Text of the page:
There aren’t many South Asian Americans who hold political office. South Carolina governor Nikki Haley is the only Indian-American governor in the United States. Congressman Ami Bera is the only Indian-American in Congress. Both have pretty simple, easy-to-pronounce, North Indian names. Both are Christian.
I’m glad to see them in political office, but it’s not particularly inspiring that there are so few South Asians holding political office overall. Even more, as a South Indian-Hindu with a difficult to pronounce last name, I feel a bit sad sometimes that the only Indian-Americans who seem able to get elected are North Indian-Christians.
However, I’m super excited about the 2016 election. Many South Asian Americans, including some South Indians, are running for political office across the country from both political parties, and I’m proud that they are representing our demographic.
Kamala Harris, who long served as attorney general of California, is running for the California senate to replace current senator Barbara Boxer. Harris promises to fight for civil rights and higher education, issues that many South Asian Americans care about.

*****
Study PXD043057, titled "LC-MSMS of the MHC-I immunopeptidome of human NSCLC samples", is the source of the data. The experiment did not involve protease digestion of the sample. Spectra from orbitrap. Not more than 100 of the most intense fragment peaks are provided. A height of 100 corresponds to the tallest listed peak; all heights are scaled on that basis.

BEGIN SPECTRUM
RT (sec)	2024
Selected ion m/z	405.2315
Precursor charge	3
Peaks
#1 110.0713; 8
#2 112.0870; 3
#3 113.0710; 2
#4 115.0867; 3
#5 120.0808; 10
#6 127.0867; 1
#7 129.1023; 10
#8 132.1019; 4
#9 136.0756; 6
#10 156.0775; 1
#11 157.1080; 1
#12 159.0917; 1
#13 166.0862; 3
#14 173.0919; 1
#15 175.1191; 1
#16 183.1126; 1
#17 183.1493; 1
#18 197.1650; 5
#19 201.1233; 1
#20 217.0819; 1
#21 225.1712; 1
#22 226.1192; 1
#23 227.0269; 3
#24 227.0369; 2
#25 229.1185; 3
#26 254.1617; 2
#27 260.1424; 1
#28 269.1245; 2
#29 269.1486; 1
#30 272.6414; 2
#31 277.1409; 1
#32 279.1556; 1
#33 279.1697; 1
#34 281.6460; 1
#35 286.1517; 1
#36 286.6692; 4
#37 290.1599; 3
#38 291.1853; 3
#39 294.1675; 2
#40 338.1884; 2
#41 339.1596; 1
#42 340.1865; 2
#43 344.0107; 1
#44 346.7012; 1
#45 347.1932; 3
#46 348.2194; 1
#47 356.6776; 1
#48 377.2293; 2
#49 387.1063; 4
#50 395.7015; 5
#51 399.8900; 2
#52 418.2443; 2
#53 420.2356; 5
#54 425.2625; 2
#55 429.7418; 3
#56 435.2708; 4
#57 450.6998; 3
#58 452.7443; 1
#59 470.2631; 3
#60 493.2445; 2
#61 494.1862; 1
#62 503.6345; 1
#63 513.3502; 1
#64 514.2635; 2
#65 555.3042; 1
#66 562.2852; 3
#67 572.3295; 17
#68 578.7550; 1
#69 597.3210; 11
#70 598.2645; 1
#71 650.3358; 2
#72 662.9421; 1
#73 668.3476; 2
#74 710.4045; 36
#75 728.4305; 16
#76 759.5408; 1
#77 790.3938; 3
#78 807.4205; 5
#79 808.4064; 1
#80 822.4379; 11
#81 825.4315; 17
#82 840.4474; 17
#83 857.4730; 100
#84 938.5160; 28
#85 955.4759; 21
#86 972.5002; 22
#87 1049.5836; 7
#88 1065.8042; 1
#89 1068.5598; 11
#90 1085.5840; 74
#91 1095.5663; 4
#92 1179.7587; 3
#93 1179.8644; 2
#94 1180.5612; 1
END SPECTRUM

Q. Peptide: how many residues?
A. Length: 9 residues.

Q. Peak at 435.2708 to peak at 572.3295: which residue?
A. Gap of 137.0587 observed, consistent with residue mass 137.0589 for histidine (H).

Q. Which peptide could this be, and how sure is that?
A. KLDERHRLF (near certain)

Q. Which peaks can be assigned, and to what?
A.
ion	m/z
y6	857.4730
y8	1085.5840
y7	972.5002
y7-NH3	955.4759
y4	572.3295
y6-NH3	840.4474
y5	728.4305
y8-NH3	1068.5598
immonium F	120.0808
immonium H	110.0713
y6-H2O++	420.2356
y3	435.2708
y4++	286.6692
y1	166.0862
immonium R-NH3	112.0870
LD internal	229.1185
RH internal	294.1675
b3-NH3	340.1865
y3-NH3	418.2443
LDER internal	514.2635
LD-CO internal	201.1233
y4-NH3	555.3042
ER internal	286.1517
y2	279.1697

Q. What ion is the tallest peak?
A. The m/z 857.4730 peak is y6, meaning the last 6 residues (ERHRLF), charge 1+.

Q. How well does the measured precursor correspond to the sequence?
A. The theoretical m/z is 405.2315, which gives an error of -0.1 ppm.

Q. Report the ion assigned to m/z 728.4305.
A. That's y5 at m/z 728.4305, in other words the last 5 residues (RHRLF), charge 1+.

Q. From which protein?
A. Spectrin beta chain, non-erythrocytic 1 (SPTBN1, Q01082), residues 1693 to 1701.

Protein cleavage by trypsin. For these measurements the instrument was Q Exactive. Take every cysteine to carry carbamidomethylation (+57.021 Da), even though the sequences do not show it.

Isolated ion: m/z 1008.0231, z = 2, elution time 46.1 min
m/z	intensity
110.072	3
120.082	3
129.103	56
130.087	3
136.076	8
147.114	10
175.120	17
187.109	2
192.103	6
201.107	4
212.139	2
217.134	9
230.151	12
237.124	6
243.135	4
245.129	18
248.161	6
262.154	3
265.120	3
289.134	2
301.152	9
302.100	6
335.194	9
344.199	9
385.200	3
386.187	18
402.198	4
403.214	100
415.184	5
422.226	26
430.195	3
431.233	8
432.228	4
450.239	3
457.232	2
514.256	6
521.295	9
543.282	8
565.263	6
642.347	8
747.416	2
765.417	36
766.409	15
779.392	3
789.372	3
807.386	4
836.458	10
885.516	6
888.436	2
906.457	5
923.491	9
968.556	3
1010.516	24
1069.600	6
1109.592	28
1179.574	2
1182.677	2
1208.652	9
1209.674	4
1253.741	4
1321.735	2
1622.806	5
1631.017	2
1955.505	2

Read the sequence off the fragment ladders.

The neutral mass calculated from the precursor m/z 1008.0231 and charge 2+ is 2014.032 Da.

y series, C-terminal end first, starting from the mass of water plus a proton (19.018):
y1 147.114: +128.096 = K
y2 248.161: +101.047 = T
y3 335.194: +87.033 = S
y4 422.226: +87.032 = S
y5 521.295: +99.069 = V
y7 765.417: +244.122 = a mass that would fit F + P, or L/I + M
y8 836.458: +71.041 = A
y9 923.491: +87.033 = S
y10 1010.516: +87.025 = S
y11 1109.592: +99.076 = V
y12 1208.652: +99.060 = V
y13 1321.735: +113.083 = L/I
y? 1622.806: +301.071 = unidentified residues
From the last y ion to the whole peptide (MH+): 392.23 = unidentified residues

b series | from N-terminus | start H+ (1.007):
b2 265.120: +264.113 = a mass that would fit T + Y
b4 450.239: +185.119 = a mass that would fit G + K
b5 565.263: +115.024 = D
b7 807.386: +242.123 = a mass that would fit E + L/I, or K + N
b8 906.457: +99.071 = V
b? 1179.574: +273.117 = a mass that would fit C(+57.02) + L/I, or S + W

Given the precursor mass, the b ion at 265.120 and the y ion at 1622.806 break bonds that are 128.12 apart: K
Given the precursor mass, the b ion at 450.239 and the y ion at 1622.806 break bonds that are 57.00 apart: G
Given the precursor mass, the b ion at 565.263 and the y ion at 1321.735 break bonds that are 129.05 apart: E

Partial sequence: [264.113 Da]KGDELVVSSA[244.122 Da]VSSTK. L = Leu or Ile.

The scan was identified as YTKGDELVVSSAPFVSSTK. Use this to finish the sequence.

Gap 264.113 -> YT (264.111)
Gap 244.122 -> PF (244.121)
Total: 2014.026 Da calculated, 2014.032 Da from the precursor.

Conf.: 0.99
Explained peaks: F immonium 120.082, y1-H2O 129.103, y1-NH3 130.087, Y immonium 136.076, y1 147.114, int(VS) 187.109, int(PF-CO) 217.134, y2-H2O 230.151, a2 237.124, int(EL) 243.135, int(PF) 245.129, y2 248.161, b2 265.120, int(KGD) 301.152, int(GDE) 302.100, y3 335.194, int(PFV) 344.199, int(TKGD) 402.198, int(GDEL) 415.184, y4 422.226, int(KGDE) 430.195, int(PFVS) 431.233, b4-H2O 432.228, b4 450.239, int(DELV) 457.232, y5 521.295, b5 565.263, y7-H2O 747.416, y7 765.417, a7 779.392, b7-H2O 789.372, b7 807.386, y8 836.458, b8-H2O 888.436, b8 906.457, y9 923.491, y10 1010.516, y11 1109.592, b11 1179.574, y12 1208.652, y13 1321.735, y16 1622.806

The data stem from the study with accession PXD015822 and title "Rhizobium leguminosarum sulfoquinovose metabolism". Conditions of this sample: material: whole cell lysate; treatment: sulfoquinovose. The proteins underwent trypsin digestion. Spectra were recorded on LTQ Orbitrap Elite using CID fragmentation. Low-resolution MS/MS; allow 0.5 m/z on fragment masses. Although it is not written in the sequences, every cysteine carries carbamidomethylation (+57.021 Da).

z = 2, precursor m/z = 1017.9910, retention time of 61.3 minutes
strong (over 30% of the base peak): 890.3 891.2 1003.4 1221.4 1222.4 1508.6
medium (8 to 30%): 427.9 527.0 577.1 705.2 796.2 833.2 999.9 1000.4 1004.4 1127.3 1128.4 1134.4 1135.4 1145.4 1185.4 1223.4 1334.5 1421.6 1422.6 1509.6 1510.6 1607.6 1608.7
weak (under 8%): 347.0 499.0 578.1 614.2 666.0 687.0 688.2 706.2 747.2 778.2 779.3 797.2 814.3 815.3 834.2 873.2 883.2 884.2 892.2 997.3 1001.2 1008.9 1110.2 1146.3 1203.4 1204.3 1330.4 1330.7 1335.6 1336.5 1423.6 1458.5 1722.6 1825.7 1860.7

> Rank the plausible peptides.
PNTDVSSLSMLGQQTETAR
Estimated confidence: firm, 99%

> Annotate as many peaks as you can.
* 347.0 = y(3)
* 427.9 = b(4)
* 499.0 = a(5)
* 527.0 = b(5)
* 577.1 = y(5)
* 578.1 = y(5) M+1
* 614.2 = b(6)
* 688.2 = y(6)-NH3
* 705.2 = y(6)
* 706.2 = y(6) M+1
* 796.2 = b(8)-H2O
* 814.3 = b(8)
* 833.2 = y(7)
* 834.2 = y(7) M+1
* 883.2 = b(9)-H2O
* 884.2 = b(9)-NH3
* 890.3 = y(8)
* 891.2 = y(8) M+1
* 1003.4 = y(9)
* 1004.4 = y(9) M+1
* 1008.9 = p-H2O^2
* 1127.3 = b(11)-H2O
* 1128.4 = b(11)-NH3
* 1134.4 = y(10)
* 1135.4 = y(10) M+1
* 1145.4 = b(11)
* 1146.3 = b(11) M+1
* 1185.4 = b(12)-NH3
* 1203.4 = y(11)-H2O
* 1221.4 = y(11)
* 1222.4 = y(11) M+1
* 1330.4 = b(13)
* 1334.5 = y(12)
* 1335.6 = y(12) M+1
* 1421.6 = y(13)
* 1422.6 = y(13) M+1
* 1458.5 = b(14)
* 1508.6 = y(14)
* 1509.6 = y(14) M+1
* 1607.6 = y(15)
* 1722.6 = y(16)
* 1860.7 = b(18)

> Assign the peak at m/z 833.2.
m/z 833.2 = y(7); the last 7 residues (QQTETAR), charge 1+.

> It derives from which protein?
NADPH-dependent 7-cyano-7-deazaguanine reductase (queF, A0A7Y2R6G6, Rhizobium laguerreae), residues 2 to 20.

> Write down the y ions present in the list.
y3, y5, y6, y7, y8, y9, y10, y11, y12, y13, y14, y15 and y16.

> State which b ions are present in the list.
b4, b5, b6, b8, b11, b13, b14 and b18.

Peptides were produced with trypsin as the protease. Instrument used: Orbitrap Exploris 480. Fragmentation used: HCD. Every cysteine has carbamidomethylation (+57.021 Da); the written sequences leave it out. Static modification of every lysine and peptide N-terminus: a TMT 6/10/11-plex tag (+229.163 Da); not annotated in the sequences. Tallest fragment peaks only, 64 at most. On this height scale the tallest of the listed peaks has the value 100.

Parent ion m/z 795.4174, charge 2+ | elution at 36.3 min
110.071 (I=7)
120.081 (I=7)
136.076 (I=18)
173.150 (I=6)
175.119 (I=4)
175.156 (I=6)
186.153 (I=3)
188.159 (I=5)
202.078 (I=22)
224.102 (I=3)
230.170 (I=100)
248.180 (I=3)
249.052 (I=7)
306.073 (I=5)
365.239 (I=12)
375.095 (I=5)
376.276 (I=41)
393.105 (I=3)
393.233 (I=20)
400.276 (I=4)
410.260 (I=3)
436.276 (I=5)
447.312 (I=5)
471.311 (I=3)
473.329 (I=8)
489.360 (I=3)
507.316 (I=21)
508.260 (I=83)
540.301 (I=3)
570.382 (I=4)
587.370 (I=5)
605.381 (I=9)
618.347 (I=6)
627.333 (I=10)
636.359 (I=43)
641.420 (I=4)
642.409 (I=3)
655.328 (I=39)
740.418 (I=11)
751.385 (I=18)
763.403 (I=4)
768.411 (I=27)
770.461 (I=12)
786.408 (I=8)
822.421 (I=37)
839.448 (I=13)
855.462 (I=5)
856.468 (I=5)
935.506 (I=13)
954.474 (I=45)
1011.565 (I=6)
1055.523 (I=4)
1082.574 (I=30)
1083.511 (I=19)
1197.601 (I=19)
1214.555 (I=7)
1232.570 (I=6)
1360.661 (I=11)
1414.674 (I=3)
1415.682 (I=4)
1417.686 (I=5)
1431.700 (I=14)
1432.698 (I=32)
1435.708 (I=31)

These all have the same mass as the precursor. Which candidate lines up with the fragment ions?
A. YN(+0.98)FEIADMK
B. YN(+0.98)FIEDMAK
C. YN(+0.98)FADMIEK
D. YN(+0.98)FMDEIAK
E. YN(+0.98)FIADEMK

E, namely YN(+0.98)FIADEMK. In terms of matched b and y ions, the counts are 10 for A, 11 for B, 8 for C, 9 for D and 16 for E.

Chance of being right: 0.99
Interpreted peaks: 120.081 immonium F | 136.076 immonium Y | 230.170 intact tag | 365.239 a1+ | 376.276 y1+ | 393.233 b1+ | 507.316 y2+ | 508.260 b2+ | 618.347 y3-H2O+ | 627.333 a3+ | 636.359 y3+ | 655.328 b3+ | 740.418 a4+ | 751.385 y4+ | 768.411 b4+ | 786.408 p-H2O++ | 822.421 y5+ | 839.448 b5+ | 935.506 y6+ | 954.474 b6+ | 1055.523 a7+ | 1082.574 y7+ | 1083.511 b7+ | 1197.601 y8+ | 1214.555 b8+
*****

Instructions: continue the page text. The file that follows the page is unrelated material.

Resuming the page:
Raja Krishnamoorthi, a small businessman, is running for the congressional seat in Illinois’ 8th district. With a loooong South Indian last name, I find it pretty awesome that he won the Democratic primary in the district with 60% of the vote in a three-way race, and is very likely to win his general election.
Abhay Patel of Louisiana is also running as a Republican contender for the Louisiana Senate. No matter what the political party, however, better representation of the South Asian American community is critical to furthering our needs as a community.
In this video, we briefly talk about these political candidates and then throw it over to some clips of a Holi celebration at the University of Oregon that happened earlier in June. Hope you enjoy the third episode of Brown Girl News!
Sravya Tadepalli is a student at the University of Oregon studying political science and journalism. She is a proud Indian-American-Oregonian and grew up in a small town in the southern Willamette Valley. Sravya is passionate about theater, racial issues, and politics. She is also particularly interested in figuring out policy solutions to problems of social justice and political partisanship.